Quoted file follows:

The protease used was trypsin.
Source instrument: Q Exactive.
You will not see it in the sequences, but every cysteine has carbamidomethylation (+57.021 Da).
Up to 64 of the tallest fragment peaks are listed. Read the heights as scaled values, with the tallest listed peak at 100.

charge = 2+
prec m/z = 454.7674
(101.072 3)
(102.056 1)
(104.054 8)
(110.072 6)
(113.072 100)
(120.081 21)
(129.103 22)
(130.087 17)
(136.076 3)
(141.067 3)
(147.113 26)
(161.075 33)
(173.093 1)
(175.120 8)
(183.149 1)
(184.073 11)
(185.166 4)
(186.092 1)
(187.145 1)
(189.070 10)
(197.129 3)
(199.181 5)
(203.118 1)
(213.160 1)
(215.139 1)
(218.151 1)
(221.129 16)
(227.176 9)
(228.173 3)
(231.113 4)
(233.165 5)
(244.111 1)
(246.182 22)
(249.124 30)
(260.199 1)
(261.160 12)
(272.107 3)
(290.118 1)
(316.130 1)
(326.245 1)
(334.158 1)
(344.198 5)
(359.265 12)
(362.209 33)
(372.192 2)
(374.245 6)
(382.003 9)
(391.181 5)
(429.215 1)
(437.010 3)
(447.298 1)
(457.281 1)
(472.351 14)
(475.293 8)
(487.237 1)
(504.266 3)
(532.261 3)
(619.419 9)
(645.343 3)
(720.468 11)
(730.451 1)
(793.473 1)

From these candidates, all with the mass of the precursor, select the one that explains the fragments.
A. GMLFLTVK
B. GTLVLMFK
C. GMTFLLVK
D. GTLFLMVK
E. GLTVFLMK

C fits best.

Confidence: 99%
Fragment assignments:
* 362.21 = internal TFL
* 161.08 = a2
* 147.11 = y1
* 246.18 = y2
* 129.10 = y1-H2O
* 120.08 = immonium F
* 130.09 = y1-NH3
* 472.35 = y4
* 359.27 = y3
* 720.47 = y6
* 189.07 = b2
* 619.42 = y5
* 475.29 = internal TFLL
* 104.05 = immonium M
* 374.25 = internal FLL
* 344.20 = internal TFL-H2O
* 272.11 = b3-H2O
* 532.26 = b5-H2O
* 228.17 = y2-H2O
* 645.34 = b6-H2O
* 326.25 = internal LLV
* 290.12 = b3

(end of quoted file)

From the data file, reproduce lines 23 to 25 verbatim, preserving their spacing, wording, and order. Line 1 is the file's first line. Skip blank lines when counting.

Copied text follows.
(185.166 4)
(186.092 1)
(187.145 1)